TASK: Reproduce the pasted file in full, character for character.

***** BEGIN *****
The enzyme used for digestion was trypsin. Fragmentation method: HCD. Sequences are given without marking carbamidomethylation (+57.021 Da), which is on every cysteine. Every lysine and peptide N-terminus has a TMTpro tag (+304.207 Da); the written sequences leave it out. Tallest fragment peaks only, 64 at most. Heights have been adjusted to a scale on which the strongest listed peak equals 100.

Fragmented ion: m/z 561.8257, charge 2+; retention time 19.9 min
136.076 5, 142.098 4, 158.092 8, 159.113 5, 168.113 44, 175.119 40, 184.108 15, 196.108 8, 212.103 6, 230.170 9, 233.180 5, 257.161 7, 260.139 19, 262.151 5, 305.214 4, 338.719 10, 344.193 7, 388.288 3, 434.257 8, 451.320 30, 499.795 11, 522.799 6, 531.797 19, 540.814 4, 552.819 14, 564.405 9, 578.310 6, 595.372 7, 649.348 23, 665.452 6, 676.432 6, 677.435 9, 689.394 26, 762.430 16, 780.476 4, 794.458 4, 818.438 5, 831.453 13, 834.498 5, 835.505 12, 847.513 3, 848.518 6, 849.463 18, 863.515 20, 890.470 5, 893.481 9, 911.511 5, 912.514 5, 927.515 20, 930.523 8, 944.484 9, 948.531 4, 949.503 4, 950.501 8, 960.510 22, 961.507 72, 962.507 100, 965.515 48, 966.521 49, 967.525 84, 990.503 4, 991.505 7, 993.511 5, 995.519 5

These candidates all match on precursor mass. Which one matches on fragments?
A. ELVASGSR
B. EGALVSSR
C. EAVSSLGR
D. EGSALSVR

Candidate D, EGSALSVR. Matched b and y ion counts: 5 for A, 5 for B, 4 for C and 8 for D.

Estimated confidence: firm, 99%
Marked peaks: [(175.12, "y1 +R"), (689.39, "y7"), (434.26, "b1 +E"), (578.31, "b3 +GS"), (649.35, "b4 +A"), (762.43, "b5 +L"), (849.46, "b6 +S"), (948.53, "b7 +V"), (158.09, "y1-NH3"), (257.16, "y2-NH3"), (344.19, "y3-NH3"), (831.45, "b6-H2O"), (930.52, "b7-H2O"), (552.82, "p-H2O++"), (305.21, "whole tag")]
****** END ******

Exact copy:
The enzyme used for digestion was trypsin. Fragmentation method: HCD. Sequences are given without marking carbamidomethylation (+57.021 Da), which is on every cysteine. Every lysine and peptide N-terminus has a TMTpro tag (+304.207 Da); the written sequences leave it out. Tallest fragment peaks only, 64 at most. Heights have been adjusted to a scale on which the strongest listed peak equals 100.

Fragmented ion: m/z 561.8257, charge 2+; retention time 19.9 min
136.076 5, 142.098 4, 158.092 8, 159.113 5, 168.113 44, 175.119 40, 184.108 15, 196.108 8, 212.103 6, 230.170 9, 233.180 5, 257.161 7, 260.139 19, 262.151 5, 305.214 4, 338.719 10, 344.193 7, 388.288 3, 434.257 8, 451.320 30, 499.795 11, 522.799 6, 531.797 19, 540.814 4, 552.819 14, 564.405 9, 578.310 6, 595.372 7, 649.348 23, 665.452 6, 676.432 6, 677.435 9, 689.394 26, 762.430 16, 780.476 4, 794.458 4, 818.438 5, 831.453 13, 834.498 5, 835.505 12, 847.513 3, 848.518 6, 849.463 18, 863.515 20, 890.470 5, 893.481 9, 911.511 5, 912.514 5, 927.515 20, 930.523 8, 944.484 9, 948.531 4, 949.503 4, 950.501 8, 960.510 22, 961.507 72, 962.507 100, 965.515 48, 966.521 49, 967.525 84, 990.503 4, 991.505 7, 993.511 5, 995.519 5

These candidates all match on precursor mass. Which one matches on fragments?
A. ELVASGSR
B. EGALVSSR
C. EAVSSLGR
D. EGSALSVR

Candidate D, EGSALSVR. Matched b and y ion counts: 5 for A, 5 for B, 4 for C and 8 for D.

Estimated confidence: firm, 99%
Marked peaks: [(175.12, "y1 +R"), (689.39, "y7"), (434.26, "b1 +E"), (578.31, "b3 +GS"), (649.35, "b4 +A"), (762.43, "b5 +L"), (849.46, "b6 +S"), (948.53, "b7 +V"), (158.09, "y1-NH3"), (257.16, "y2-NH3"), (344.19, "y3-NH3"), (831.45, "b6-H2O"), (930.52, "b7-H2O"), (552.82, "p-H2O++"), (305.21, "whole tag")]